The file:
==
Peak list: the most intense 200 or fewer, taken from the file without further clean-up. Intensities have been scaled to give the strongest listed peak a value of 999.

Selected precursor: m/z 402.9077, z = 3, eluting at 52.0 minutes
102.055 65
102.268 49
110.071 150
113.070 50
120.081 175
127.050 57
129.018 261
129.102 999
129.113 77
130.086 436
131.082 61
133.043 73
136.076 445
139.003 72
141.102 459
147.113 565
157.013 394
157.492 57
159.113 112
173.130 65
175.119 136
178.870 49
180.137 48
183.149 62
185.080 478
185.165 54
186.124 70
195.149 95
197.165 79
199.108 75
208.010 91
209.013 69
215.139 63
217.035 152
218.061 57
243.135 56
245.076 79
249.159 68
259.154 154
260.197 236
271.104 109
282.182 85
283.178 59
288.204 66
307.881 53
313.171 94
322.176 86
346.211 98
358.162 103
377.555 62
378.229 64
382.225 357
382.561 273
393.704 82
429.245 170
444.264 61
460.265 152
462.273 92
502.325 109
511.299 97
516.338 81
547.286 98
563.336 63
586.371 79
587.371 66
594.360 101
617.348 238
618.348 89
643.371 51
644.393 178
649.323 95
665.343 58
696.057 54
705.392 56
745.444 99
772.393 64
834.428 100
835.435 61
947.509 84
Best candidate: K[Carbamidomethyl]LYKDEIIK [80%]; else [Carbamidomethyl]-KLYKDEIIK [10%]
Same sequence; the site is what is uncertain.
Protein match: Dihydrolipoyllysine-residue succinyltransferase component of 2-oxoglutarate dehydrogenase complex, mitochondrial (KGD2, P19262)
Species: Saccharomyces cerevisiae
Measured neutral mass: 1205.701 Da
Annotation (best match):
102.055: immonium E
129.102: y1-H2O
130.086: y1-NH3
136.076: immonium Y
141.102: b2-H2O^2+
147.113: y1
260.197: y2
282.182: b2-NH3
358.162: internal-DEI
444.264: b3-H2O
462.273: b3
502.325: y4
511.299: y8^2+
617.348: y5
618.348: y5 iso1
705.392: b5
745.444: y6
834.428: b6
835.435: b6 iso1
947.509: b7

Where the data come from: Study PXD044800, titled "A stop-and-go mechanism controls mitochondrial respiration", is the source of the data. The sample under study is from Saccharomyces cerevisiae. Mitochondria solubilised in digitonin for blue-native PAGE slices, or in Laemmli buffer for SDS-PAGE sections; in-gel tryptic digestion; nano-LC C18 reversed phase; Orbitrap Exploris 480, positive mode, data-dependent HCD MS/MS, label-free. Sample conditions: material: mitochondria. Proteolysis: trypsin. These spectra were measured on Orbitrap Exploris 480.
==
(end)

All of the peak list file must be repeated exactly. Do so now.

Peak list: the most intense 200 or fewer, taken from the file without further clean-up. Intensities have been scaled to give the strongest listed peak a value of 999.

Selected precursor: m/z 402.9077, z = 3, eluting at 52.0 minutes
102.055 65
102.268 49
110.071 150
113.070 50
120.081 175
127.050 57
129.018 261
129.102 999
129.113 77
130.086 436
131.082 61
133.043 73
136.076 445
139.003 72
141.102 459
147.113 565
157.013 394
157.492 57
159.113 112
173.130 65
175.119 136
178.870 49
180.137 48
183.149 62
185.080 478
185.165 54
186.124 70
195.149 95
197.165 79
199.108 75
208.010 91
209.013 69
215.139 63
217.035 152
218.061 57
243.135 56
245.076 79
249.159 68
259.154 154
260.197 236
271.104 109
282.182 85
283.178 59
288.204 66
307.881 53
313.171 94
322.176 86
346.211 98
358.162 103
377.555 62
378.229 64
382.225 357
382.561 273
393.704 82
429.245 170
444.264 61
460.265 152
462.273 92
502.325 109
511.299 97
516.338 81
547.286 98
563.336 63
586.371 79
587.371 66
594.360 101
617.348 238
618.348 89
643.371 51
644.393 178
649.323 95
665.343 58
696.057 54
705.392 56
745.444 99
772.393 64
834.428 100
835.435 61
947.509 84
Best candidate: K[Carbamidomethyl]LYKDEIIK [80%]; else [Carbamidomethyl]-KLYKDEIIK [10%]
Same sequence; the site is what is uncertain.
Protein match: Dihydrolipoyllysine-residue succinyltransferase component of 2-oxoglutarate dehydrogenase complex, mitochondrial (KGD2, P19262)
Species: Saccharomyces cerevisiae
Measured neutral mass: 1205.701 Da
Annotation (best match):
102.055: immonium E
129.102: y1-H2O
130.086: y1-NH3
136.076: immonium Y
141.102: b2-H2O^2+
147.113: y1
260.197: y2
282.182: b2-NH3
358.162: internal-DEI
444.264: b3-H2O
462.273: b3
502.325: y4
511.299: y8^2+
617.348: y5
618.348: y5 iso1
705.392: b5
745.444: y6
834.428: b6
835.435: b6 iso1
947.509: b7

Where the data come from: Study PXD044800, titled "A stop-and-go mechanism controls mitochondrial respiration", is the source of the data. The sample under study is from Saccharomyces cerevisiae. Mitochondria solubilised in digitonin for blue-native PAGE slices, or in Laemmli buffer for SDS-PAGE sections; in-gel tryptic digestion; nano-LC C18 reversed phase; Orbitrap Exploris 480, positive mode, data-dependent HCD MS/MS, label-free. Sample conditions: material: mitochondria. Proteolysis: trypsin. These spectra were measured on Orbitrap Exploris 480.